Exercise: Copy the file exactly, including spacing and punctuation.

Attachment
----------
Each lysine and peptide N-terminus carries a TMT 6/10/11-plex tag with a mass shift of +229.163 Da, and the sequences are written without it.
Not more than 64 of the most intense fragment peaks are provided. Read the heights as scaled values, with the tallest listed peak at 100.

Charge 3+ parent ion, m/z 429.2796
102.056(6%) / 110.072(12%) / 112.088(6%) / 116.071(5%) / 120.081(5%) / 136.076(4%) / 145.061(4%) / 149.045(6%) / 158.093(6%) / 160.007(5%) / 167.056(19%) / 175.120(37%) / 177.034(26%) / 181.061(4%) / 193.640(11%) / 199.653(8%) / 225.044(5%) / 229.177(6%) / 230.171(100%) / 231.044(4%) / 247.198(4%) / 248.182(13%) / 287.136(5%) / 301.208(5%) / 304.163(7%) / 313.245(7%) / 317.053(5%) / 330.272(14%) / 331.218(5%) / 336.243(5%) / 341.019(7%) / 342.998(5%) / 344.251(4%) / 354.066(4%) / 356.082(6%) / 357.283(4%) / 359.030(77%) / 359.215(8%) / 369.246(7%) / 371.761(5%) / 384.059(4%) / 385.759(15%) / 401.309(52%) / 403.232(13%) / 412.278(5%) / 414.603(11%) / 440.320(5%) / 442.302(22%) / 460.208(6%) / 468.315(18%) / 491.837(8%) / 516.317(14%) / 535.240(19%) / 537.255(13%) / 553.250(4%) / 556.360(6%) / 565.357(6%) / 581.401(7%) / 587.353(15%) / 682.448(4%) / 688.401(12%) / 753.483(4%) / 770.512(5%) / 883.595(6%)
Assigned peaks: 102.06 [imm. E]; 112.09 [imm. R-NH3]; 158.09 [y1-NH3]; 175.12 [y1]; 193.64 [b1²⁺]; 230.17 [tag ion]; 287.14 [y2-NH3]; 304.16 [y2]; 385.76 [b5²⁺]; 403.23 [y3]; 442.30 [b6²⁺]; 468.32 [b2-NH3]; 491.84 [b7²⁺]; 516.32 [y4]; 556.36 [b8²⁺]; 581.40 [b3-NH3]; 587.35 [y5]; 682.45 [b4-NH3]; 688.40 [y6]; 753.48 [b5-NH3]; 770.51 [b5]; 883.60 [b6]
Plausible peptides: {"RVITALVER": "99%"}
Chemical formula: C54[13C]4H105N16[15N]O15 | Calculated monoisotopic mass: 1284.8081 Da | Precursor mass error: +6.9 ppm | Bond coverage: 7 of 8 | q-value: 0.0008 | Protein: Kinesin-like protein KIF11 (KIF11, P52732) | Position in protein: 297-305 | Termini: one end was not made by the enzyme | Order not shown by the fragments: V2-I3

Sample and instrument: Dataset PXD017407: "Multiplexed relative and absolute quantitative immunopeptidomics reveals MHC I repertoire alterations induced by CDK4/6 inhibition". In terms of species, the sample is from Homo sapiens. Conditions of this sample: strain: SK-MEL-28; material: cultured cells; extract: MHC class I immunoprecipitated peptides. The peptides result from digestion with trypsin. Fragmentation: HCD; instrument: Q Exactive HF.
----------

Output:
Each lysine and peptide N-terminus carries a TMT 6/10/11-plex tag with a mass shift of +229.163 Da, and the sequences are written without it.
Not more than 64 of the most intense fragment peaks are provided. Read the heights as scaled values, with the tallest listed peak at 100.

Charge 3+ parent ion, m/z 429.2796
102.056(6%) / 110.072(12%) / 112.088(6%) / 116.071(5%) / 120.081(5%) / 136.076(4%) / 145.061(4%) / 149.045(6%) / 158.093(6%) / 160.007(5%) / 167.056(19%) / 175.120(37%) / 177.034(26%) / 181.061(4%) / 193.640(11%) / 199.653(8%) / 225.044(5%) / 229.177(6%) / 230.171(100%) / 231.044(4%) / 247.198(4%) / 248.182(13%) / 287.136(5%) / 301.208(5%) / 304.163(7%) / 313.245(7%) / 317.053(5%) / 330.272(14%) / 331.218(5%) / 336.243(5%) / 341.019(7%) / 342.998(5%) / 344.251(4%) / 354.066(4%) / 356.082(6%) / 357.283(4%) / 359.030(77%) / 359.215(8%) / 369.246(7%) / 371.761(5%) / 384.059(4%) / 385.759(15%) / 401.309(52%) / 403.232(13%) / 412.278(5%) / 414.603(11%) / 440.320(5%) / 442.302(22%) / 460.208(6%) / 468.315(18%) / 491.837(8%) / 516.317(14%) / 535.240(19%) / 537.255(13%) / 553.250(4%) / 556.360(6%) / 565.357(6%) / 581.401(7%) / 587.353(15%) / 682.448(4%) / 688.401(12%) / 753.483(4%) / 770.512(5%) / 883.595(6%)
Assigned peaks: 102.06 [imm. E]; 112.09 [imm. R-NH3]; 158.09 [y1-NH3]; 175.12 [y1]; 193.64 [b1²⁺]; 230.17 [tag ion]; 287.14 [y2-NH3]; 304.16 [y2]; 385.76 [b5²⁺]; 403.23 [y3]; 442.30 [b6²⁺]; 468.32 [b2-NH3]; 491.84 [b7²⁺]; 516.32 [y4]; 556.36 [b8²⁺]; 581.40 [b3-NH3]; 587.35 [y5]; 682.45 [b4-NH3]; 688.40 [y6]; 753.48 [b5-NH3]; 770.51 [b5]; 883.60 [b6]
Plausible peptides: {"RVITALVER": "99%"}
Chemical formula: C54[13C]4H105N16[15N]O15 | Calculated monoisotopic mass: 1284.8081 Da | Precursor mass error: +6.9 ppm | Bond coverage: 7 of 8 | q-value: 0.0008 | Protein: Kinesin-like protein KIF11 (KIF11, P52732) | Position in protein: 297-305 | Termini: one end was not made by the enzyme | Order not shown by the fragments: V2-I3

Sample and instrument: Dataset PXD017407: "Multiplexed relative and absolute quantitative immunopeptidomics reveals MHC I repertoire alterations induced by CDK4/6 inhibition". In terms of species, the sample is from Homo sapiens. Conditions of this sample: strain: SK-MEL-28; material: cultured cells; extract: MHC class I immunoprecipitated peptides. The peptides result from digestion with trypsin. Fragmentation: HCD; instrument: Q Exactive HF.